Kenneth Cocharine, accounts payable clerk for Elroy, states that he mailed a copy of Elroy's notice of claim to Roadway on or about January 26, 1988. Each time Roadway receives a notice of claim, it must register the claim in its records and acknowledge receipt of the notice, in writing, to the claimant. This procedure is mandated by 49 C.F.R. § 1005.3.*fn1 See also Smith Aff. ¶ 10 and Exh. H. Roadway's records reveal that it received a written claim from Elroy on April 18, 1988. This claim had been mailed to them on April 11, 1988, by Margie Russell, a sales representative in Roadway's Deer Park, New York, office. Russell received the written claim on April 6, 1988, when it was hand-delivered to her at Elroy's Port Washington office. Roadway's records therefore state that the notice of claim was filed on April 6, 1988.

On August 23, 1988, Roadway disallowed Elroy's claim on the ground that it was not timely filed.

Elroy commenced this action in the Supreme Court of New York, Nassau County, on January 3, 1990. Roadway removed the action to this court on January 16, 1990. Roadway moves for summary judgment on the ground that Elroy failed to file a notice of claim within the required time period.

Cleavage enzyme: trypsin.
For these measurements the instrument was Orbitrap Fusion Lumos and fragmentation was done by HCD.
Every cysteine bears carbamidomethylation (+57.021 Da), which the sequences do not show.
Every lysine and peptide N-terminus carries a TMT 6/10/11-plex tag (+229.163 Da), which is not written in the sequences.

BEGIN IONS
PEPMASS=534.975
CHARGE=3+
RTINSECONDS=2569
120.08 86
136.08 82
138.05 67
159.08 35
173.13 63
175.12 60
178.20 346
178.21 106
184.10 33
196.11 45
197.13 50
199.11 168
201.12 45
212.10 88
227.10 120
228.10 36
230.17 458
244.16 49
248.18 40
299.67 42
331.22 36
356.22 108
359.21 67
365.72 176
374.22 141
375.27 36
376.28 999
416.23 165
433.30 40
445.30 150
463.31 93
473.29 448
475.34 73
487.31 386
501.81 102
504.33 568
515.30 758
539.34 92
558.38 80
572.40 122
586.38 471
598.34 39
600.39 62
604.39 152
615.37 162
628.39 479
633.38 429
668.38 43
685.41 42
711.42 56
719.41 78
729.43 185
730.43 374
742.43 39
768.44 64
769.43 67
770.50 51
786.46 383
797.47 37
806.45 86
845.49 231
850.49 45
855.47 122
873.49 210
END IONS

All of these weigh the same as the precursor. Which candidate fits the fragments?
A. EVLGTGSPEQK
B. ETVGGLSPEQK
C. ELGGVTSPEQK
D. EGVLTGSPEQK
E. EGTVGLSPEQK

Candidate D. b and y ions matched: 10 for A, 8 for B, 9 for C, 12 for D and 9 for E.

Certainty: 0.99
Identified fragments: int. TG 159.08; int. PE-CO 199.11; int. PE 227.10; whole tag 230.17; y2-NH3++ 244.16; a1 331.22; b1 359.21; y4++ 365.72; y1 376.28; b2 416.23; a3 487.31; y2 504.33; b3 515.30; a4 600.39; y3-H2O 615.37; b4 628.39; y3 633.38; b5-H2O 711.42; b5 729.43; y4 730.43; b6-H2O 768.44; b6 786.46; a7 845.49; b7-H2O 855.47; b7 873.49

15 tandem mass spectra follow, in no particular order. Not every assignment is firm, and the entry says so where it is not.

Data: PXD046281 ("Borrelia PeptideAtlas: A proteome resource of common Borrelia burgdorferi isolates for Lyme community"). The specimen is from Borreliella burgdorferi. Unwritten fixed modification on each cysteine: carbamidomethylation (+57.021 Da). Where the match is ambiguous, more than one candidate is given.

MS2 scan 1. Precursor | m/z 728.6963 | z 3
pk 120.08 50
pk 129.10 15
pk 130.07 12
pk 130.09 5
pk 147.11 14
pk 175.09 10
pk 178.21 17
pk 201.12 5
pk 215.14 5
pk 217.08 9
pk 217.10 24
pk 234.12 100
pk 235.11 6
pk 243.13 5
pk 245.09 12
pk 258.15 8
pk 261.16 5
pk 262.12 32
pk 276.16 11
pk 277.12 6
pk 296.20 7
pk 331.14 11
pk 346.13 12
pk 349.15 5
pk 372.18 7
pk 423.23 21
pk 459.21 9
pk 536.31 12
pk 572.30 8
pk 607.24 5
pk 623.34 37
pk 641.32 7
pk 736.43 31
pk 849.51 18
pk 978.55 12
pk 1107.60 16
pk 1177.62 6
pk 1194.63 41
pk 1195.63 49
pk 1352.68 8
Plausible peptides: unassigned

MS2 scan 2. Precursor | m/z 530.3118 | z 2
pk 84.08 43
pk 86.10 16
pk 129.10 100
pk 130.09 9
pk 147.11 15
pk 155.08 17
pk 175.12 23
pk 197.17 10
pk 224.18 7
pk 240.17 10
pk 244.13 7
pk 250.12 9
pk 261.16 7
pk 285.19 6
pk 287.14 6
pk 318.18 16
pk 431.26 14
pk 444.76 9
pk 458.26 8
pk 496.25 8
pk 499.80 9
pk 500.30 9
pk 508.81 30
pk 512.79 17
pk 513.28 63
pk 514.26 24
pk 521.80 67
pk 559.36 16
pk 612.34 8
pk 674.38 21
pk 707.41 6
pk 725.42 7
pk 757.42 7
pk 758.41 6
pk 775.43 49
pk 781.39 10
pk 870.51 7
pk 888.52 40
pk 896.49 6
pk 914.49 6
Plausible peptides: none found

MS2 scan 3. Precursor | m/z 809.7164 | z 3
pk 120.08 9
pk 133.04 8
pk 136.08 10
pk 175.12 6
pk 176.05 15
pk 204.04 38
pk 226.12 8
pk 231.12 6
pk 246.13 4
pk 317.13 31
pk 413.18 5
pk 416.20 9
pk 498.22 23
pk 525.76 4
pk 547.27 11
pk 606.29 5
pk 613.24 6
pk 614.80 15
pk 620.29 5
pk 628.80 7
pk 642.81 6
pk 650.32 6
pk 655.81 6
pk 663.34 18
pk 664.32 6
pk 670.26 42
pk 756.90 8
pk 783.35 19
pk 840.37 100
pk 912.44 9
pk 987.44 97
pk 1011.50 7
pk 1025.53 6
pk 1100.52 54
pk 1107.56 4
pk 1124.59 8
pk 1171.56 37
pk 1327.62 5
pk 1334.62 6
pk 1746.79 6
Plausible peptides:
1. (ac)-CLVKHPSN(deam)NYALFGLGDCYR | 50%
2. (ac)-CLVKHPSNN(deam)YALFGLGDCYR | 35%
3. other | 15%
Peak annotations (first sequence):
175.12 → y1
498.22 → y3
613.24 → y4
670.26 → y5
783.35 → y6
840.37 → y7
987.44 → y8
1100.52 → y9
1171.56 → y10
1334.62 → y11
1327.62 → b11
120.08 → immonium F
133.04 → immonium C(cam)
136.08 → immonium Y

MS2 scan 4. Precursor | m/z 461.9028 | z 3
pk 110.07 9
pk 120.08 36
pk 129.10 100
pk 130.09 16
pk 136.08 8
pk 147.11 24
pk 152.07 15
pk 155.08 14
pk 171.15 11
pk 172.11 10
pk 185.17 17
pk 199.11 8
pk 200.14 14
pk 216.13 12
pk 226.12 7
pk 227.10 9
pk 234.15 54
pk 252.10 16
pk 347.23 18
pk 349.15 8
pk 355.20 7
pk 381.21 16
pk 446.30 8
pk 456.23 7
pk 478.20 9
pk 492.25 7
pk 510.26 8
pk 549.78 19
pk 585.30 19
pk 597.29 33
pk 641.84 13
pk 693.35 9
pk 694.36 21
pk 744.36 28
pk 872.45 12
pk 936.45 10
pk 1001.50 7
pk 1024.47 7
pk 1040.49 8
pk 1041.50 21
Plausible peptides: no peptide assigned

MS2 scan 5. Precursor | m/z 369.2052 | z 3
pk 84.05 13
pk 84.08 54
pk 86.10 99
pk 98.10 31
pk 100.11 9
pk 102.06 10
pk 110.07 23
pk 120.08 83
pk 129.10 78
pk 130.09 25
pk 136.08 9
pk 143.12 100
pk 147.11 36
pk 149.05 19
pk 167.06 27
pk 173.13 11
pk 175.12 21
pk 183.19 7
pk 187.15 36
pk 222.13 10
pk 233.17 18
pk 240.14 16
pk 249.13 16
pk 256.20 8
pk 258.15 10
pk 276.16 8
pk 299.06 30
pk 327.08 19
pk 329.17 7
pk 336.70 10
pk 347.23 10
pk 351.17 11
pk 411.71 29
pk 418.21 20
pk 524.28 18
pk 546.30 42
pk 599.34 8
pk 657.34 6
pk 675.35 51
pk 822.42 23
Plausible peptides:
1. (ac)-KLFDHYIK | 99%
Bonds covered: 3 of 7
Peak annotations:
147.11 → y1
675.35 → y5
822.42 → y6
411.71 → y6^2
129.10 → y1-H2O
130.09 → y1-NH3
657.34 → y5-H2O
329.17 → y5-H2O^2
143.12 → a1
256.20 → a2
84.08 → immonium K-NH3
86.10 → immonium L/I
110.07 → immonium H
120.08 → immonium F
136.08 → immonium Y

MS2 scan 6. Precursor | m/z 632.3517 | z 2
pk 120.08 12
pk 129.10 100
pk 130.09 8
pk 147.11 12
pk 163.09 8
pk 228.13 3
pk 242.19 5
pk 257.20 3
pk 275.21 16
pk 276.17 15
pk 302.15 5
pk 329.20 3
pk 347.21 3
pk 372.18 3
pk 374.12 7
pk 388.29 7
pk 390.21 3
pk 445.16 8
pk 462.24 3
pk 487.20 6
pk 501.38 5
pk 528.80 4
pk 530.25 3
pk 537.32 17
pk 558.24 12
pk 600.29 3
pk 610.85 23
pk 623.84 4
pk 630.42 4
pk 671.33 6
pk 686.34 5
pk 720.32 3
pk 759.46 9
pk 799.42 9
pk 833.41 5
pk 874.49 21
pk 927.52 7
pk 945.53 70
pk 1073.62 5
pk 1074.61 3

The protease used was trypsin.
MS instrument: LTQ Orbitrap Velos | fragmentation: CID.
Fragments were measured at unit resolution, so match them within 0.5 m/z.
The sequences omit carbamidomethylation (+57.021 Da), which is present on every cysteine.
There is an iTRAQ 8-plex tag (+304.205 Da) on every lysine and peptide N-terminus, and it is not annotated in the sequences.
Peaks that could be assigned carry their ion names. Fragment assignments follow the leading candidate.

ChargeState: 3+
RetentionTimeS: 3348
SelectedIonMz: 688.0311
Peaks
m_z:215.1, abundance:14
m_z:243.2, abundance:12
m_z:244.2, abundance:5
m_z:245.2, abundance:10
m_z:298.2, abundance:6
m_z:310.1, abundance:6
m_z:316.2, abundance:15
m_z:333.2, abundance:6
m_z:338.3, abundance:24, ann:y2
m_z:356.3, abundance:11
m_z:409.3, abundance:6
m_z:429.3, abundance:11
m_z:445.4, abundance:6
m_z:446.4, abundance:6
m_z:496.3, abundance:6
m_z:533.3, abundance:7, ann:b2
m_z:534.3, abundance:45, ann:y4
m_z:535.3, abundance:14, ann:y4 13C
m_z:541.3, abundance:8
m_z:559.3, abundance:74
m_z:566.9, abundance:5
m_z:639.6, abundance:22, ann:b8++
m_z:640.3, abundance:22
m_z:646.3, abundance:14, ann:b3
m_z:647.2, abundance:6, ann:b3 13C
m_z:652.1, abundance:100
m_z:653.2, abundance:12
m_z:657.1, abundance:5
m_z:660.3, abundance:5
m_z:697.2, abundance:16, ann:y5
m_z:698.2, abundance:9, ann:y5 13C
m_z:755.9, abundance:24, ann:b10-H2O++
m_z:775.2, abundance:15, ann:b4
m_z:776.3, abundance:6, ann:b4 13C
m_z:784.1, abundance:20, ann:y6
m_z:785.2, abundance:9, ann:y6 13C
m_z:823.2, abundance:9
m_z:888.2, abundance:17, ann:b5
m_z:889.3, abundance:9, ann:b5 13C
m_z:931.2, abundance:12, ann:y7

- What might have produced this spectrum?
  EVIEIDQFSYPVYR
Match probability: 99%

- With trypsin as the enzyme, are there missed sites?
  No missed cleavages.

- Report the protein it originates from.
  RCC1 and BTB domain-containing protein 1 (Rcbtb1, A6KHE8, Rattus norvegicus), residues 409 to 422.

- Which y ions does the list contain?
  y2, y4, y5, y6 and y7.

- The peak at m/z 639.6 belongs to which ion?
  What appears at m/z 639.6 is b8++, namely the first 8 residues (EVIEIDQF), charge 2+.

Summary judgment is proper when no material questions of fact remain to be decided by the factfinder; the movant bears the burden of establishing the absence of any genuine issues of material fact. Fed.R.Civ.P. 56(c); Celotex Corp. v. Catrett, 477 U.S. 317, 323, 106 S.Ct. 2548, 2553, 91 L.Ed.2d 265 (1986); Thompson v. Gjivoje, 896 F.2d 716, 720 (2d Cir. 1990). The nonmovant's evidence is to be believed, and all ambiguities and inferences to be drawn from the underlying facts should be resolved in favor of the nonmovant. Anderson v. Liberty Lobby, Inc., 477 U.S. 242, 255, 106 S.Ct. 2505, 2513, 91 L.Ed.2d 202 (1986); Thompson, supra.

When the nonmovant bears the burden of proof on an issue, the movant can discharge the burden imposed by Rule 56(c) by showing that there is no proof to support the nonmovant's case. Celotex Corp. v. Catrett, 477 U.S. 317, 325, 106 S.Ct. 2548, 2553, 91 L.Ed.2d 265 (1986). If the movant is able to do this, the burden shifts to the nonmovant, who must produce some evidence which shows that a genuine issue of material fact remains to be decided. Matsushita Electric Industrial Co., Ltd. v. Zenith Radio Corp., 475 U.S. 574, 587, 106 S.Ct. 1348, 1356, 89 L.Ed.2d 538 (1986).

Plaintiff maintains that two factual issues remain to be decided:

  1. Whether Roadway received Elroy's notice of
  claim in January, within the nine-month period
  for filing claims.

  2. Whether the "reasonable time for delivery"
  clause set forth in the bill of lading extended
  the nine-month period for filing claims, thus
  making the April 6, 1988, delivery of the
  original notice of claim timely.